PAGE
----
Energy from each battery in a double-battery circuit

  • Thread starter ezadam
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  • #1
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Homework Statement



Find the energy delivered by the 4.00 V battery in the circuit.
R1=8.8 ohm, R2=2.5 ohm, V=15 volts, [tex]\Delta[/tex]t=3.30 minutes

http://www3.zippyshare.com/scaled/51639486/file.html

I have already figured out the correct values and directions (see image) of the currents:

I1=0.84 A, I2=1.39 A, I3=0.56 A

Homework Equations



U=P[tex]\Delta[/tex]t = VI[tex]\Delta[/tex]t

The Attempt at a Solution



I know the correct answer which is: P=VI3[tex]\Delta[/tex]t but I am not convinced with it. What bothers me in it is the current we chose: Isn't I3 the current contributed from both batteries and not the 4.00 V battery's own produced current ? Thus, shouldn't we try to find the current exclusively from the 4 V battery and use that value in our calculations ?
 

Answers and Replies

  • #2
gneill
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In point of fact, your own calculations show that current is flowing into the 4.00 battery and not out of it. So that battery is absorbing energy (it is being charged), not delivering it!
 
  • #3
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Yes you are totally right, but that absorbed energy is a net energy.

In other words, the 15 V battery provides a large amount energy, part of it gets dissipated in the resistors, but the remainder of this energy is still larger than the energy in the 4-volt energy in magnitude. The fact that currents from both batteries are in opposite direction says that the low-energy battery (the 4-volt one) will be absorbing the net energy.

We want the power from the 4 volt battery only, I mean we want its contribution to the circuit in terms of power without the contribution of the 15 volt battery

I don't really know where the flaw of my reasoning is ...
 
  • #4
gneill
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The 4V battery is sinking current (current is flowing into its + terminal). So rather than supplying energy to the circuit, it is absorbing energy and storing it. The magnitude of this energy consumption (looking at the 4V battery alone) is I3*4.00V.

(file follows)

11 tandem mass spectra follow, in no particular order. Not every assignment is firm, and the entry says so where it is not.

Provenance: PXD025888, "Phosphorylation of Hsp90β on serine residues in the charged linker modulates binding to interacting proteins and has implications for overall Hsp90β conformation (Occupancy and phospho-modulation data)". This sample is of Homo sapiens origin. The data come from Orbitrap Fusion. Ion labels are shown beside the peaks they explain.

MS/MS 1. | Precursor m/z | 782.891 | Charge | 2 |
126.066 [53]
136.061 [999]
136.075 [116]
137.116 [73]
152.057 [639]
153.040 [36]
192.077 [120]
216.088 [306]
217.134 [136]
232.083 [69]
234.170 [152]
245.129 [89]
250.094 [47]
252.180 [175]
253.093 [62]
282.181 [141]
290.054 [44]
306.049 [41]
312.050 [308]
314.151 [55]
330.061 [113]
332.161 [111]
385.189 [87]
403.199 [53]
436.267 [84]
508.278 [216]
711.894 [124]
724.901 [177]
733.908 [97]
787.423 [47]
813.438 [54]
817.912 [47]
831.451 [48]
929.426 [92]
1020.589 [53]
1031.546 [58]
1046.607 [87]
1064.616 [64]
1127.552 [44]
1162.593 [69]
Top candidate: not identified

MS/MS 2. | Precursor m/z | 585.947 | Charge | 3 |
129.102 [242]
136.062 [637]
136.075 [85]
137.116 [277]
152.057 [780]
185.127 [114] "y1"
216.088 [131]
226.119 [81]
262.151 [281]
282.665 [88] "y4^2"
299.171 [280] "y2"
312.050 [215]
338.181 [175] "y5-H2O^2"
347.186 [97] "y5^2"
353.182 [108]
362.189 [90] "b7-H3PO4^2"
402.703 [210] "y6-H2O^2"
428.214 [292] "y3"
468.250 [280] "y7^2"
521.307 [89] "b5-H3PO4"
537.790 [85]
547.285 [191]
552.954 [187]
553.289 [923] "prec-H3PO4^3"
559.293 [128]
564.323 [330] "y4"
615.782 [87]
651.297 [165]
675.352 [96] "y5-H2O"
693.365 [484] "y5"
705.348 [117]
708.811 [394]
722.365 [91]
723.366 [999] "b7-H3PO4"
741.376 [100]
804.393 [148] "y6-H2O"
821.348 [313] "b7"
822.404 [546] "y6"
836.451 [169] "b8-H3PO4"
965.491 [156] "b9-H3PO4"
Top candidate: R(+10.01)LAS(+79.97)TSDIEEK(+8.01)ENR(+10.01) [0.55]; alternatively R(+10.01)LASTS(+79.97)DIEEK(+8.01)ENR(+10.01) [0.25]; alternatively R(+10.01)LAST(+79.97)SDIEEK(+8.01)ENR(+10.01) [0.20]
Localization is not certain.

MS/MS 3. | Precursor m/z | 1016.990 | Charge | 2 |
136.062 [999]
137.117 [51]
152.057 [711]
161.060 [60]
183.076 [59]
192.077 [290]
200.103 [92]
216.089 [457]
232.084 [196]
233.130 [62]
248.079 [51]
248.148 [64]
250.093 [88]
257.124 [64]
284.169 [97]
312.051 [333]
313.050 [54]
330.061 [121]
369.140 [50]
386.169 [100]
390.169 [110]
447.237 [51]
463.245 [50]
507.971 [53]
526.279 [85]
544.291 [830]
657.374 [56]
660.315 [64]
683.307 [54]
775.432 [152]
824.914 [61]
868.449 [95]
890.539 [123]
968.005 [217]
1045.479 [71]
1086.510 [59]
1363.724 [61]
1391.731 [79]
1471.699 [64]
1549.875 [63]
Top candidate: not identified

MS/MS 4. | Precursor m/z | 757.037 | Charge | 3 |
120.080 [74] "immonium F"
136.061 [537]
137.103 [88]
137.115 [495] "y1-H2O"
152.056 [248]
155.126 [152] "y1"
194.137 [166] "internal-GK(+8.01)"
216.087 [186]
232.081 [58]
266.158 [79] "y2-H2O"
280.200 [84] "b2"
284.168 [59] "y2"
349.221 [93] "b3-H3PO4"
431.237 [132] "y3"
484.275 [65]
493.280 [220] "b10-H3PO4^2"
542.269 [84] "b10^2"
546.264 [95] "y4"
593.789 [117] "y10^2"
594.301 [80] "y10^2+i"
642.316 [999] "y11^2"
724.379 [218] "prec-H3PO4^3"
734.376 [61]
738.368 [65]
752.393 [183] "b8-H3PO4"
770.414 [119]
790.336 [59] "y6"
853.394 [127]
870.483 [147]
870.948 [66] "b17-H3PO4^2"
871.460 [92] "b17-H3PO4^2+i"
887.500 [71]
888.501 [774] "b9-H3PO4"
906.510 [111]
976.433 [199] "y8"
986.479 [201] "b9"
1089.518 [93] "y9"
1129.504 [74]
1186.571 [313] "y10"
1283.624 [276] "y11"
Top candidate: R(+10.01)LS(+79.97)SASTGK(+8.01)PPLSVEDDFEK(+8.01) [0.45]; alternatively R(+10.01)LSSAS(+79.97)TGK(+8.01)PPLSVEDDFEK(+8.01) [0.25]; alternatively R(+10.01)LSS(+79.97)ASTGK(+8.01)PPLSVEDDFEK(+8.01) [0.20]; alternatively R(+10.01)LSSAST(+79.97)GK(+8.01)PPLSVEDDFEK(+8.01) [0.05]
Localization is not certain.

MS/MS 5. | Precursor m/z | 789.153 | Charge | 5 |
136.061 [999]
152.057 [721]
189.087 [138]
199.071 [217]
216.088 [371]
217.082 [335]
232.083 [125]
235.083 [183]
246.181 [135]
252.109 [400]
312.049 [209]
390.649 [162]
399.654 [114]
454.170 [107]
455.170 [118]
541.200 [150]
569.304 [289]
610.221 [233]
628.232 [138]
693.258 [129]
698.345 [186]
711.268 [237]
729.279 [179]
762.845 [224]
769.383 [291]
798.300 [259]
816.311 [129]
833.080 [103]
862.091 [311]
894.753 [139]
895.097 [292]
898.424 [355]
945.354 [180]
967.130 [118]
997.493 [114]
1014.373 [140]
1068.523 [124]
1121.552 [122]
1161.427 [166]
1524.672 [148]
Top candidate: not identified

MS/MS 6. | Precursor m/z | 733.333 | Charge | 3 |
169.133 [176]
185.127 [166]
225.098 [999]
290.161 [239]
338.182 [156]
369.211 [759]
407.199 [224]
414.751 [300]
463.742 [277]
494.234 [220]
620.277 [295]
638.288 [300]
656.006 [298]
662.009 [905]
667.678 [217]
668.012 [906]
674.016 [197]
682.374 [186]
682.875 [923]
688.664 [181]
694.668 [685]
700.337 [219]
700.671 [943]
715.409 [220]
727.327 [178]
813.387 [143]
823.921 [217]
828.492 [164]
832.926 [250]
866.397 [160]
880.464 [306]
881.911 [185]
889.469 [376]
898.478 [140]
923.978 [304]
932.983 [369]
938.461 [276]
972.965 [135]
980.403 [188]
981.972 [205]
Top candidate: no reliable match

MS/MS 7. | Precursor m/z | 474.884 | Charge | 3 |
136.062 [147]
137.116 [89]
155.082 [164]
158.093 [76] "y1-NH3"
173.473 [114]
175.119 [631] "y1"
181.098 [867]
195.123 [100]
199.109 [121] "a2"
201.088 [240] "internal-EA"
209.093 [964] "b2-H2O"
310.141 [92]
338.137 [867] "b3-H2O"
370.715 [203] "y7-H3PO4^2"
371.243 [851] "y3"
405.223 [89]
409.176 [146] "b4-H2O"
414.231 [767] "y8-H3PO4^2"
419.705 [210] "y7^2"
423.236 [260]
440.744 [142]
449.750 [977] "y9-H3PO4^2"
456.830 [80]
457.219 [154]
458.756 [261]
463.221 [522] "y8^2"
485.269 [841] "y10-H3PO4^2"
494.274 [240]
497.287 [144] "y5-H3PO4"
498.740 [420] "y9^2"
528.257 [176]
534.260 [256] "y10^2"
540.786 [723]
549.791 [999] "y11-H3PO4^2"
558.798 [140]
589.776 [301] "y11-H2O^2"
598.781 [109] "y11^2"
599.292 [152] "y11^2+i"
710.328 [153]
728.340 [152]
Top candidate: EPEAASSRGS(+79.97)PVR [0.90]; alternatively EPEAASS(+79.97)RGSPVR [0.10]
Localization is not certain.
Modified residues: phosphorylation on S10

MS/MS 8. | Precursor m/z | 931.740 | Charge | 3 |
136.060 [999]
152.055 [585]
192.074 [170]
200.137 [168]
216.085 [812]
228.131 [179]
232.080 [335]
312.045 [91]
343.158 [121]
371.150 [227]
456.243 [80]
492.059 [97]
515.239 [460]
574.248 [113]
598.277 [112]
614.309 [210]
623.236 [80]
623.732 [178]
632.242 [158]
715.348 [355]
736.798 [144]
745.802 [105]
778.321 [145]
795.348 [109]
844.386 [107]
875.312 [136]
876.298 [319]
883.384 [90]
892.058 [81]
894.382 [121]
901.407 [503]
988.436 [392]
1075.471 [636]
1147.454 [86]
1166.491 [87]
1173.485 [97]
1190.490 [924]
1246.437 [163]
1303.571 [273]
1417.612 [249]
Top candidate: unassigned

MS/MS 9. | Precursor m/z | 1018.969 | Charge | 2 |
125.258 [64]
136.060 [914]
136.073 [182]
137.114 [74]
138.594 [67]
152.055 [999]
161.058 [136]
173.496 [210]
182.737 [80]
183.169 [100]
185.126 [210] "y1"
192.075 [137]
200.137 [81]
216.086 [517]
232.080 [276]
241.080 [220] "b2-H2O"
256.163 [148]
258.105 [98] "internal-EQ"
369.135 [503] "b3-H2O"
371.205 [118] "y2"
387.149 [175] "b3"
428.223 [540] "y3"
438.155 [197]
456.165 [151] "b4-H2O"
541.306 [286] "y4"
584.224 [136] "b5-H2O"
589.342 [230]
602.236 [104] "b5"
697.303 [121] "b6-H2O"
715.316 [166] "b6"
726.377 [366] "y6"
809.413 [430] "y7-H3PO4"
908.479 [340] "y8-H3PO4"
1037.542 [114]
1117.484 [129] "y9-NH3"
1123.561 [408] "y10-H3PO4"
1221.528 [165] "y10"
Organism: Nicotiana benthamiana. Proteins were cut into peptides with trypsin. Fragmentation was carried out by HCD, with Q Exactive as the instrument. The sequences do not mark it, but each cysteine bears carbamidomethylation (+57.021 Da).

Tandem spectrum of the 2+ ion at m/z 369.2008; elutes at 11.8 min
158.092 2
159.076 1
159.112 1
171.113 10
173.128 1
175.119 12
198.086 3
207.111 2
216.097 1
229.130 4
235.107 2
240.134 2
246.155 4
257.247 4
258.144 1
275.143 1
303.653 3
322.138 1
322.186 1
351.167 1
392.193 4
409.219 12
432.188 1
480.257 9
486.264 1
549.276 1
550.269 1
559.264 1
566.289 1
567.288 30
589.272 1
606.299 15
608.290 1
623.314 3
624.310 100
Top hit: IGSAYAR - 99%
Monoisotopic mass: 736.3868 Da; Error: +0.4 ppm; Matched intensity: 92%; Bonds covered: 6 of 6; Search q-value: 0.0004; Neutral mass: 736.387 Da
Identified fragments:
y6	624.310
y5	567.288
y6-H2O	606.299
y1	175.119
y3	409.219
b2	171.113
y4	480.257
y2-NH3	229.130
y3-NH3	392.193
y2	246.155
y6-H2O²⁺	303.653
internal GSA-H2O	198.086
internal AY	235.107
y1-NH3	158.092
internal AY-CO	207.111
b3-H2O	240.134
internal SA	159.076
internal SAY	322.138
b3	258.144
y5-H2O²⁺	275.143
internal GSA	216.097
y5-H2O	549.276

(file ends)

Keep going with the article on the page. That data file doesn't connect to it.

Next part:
• #5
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But isn't the current that's flowing into its positive terminal the difference between part of I2 that went through the branch and the 4 V's battery's current ?

If this is correct, then calculating the 4 V battery's power means that we need to use the battery's own current

I'm really sorry for my loads of questions and my apparent stubbornness, but I really need to clear this point out.
 
  • #6
gneill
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After all the calculations are done, when you finally arrive at the total current I3 in the branch containing the 4V supply (and note that in this case I3 is the actual current that will flow in that branch, it's not a "partial" current, or abstract loop contribution), that is in fact the current that will be either flowing through the battery. If you put an ammeter in series with the battery, you will read the value of I3.

If I3 flows into the battery, then the battery is absorbing energy, not delivering energy to the circuit. If I3 flows into the battery, then there is no sneaky other bit that's flowing out while some other current flows on top of it to hide it. I3 is I3.

Don't be concerned that batteries can act as current sinks as well as sources; A battery will source or sink any amount of current required in order to maintain its designated potential difference. If that means absorbing current via its + terminal instead of sending current out via its + terminal, so be it.

If you consider a battery charger, for example, it deliberately forces a controlled amount of "reverse" current into a rechargeable battery, which then absorbs and stores the energy for release later when it powers a circuit.
 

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